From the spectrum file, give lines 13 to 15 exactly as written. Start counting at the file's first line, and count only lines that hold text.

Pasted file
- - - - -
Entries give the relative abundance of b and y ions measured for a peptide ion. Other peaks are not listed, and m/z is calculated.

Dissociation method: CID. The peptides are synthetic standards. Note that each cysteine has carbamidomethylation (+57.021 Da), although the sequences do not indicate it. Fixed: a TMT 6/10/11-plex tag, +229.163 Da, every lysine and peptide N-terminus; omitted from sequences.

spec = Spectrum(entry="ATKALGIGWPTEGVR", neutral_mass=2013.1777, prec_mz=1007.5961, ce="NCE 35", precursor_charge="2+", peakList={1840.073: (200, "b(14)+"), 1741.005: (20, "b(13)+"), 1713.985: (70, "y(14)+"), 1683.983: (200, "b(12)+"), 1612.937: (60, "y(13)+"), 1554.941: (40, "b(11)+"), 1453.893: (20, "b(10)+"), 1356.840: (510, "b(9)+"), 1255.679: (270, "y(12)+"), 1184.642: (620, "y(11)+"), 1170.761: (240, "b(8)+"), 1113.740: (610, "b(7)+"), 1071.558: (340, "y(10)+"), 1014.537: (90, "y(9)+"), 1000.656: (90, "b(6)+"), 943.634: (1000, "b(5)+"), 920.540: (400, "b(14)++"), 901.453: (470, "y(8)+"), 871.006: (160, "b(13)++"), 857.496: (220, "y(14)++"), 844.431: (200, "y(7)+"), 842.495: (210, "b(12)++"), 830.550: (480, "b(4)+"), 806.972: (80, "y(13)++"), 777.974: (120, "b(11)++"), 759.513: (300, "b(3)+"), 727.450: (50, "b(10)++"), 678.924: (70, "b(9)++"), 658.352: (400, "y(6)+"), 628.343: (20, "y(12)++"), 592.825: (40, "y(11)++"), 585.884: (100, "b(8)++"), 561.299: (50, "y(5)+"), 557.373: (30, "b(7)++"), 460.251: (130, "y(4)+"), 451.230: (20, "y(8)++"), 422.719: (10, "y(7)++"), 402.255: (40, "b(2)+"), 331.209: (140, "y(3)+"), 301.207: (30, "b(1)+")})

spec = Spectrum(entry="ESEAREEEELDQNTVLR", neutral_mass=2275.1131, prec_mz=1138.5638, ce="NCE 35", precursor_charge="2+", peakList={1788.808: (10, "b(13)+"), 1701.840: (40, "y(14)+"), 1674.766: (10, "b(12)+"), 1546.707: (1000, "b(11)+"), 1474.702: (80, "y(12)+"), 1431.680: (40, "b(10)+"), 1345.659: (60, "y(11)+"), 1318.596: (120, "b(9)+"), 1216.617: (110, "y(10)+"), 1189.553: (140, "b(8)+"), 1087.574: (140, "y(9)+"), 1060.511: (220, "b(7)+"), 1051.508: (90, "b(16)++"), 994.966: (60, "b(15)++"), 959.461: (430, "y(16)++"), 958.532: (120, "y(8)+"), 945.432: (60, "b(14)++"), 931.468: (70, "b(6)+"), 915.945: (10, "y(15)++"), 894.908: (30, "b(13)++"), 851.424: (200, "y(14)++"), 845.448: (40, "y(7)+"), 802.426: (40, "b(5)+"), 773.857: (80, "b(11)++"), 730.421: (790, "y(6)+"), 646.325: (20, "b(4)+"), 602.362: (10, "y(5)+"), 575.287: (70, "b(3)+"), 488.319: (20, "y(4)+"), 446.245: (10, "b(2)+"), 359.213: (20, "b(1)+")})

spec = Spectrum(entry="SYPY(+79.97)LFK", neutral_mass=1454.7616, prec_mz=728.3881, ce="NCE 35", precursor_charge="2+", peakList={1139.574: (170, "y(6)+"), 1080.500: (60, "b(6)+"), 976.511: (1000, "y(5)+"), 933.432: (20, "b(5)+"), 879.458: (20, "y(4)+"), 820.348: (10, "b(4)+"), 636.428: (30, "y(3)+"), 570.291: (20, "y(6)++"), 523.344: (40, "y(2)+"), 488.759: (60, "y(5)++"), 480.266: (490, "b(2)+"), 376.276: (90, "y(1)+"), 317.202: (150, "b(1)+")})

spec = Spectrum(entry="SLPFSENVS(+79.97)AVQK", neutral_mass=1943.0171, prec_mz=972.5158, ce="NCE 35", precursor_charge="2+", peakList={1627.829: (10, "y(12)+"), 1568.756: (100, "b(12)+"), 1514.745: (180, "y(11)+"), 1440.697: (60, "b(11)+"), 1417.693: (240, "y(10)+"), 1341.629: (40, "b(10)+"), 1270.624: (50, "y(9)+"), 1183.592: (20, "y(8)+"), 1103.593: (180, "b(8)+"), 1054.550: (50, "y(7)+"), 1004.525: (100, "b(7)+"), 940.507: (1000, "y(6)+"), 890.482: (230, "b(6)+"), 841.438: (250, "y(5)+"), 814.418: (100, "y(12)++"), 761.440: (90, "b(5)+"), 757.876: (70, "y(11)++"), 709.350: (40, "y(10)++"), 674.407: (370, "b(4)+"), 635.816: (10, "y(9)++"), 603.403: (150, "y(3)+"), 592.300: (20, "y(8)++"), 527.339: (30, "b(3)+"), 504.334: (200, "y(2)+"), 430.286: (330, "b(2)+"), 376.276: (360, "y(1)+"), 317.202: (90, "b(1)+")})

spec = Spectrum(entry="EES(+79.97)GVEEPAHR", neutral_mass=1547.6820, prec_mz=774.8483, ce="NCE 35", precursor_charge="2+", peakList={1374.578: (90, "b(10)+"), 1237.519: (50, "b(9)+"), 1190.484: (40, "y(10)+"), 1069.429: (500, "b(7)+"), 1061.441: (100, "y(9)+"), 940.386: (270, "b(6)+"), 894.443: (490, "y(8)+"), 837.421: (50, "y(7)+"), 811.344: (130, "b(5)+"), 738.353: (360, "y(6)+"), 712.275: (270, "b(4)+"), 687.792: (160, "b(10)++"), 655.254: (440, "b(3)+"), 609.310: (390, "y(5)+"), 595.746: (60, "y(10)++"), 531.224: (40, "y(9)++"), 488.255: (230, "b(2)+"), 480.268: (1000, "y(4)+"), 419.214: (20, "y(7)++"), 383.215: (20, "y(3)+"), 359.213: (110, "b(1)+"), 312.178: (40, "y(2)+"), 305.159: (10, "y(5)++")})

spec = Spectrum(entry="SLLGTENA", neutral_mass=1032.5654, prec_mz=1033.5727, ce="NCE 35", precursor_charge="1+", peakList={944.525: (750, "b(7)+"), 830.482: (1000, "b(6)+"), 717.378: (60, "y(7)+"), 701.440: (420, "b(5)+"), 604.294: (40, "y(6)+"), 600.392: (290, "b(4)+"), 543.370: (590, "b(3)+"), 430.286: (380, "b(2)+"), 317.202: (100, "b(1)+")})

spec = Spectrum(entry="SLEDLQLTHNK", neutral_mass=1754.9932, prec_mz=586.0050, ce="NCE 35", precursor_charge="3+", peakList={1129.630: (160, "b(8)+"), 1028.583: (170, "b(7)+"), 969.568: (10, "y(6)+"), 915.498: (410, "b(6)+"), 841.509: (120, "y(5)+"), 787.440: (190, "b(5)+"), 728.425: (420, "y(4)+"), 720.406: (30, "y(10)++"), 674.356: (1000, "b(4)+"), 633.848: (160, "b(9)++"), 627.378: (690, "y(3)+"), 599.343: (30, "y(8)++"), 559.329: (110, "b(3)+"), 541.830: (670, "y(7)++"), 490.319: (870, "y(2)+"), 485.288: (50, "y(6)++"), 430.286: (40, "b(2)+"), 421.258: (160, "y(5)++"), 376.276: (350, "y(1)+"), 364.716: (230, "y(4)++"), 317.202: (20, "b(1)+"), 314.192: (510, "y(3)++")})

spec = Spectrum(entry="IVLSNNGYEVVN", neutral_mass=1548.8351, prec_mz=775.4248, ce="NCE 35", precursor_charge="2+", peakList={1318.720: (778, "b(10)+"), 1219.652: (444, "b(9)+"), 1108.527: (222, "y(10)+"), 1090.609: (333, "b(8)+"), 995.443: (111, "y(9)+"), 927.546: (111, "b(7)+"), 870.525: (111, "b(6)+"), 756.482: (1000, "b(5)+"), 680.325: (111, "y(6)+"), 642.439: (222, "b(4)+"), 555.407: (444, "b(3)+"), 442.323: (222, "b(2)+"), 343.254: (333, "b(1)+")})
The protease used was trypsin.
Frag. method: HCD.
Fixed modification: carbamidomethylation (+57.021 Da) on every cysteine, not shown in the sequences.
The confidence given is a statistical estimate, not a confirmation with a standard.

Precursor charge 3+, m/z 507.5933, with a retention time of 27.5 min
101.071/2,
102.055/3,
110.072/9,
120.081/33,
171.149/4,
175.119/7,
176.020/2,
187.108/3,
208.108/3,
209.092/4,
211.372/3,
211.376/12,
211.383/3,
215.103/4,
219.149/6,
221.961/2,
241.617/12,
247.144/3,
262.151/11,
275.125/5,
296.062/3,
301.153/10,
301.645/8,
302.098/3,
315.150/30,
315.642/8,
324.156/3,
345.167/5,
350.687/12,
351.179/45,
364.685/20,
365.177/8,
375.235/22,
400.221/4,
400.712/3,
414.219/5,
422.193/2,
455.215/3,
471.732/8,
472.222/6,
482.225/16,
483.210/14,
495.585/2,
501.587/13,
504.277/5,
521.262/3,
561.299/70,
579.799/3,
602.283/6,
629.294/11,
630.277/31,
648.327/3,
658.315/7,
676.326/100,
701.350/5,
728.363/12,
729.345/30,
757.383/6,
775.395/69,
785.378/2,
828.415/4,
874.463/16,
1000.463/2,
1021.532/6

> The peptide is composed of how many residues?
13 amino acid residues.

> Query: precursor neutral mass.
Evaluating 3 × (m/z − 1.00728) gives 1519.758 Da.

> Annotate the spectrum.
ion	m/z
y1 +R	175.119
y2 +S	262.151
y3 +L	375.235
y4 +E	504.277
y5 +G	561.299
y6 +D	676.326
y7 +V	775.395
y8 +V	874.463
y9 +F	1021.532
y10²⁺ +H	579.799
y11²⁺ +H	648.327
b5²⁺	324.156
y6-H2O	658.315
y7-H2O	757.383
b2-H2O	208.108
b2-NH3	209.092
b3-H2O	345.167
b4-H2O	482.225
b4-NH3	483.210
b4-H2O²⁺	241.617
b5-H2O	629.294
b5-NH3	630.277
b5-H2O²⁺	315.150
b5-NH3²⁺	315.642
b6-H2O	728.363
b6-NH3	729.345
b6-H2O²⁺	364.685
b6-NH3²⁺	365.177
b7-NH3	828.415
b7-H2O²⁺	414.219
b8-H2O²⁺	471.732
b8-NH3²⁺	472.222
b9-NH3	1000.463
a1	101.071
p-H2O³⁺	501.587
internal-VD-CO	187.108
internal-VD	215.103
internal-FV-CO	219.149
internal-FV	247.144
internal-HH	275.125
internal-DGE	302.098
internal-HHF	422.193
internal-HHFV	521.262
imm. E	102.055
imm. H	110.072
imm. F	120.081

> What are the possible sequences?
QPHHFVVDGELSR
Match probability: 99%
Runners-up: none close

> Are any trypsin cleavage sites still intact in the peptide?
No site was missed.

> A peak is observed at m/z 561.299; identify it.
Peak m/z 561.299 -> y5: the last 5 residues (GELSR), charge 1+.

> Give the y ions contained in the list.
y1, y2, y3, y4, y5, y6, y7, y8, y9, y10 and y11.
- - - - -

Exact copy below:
Fixed modification: carbamidomethylation (+57.021 Da) on every cysteine, not shown in the sequences.
The confidence given is a statistical estimate, not a confirmation with a standard.

Precursor charge 3+, m/z 507.5933, with a retention time of 27.5 min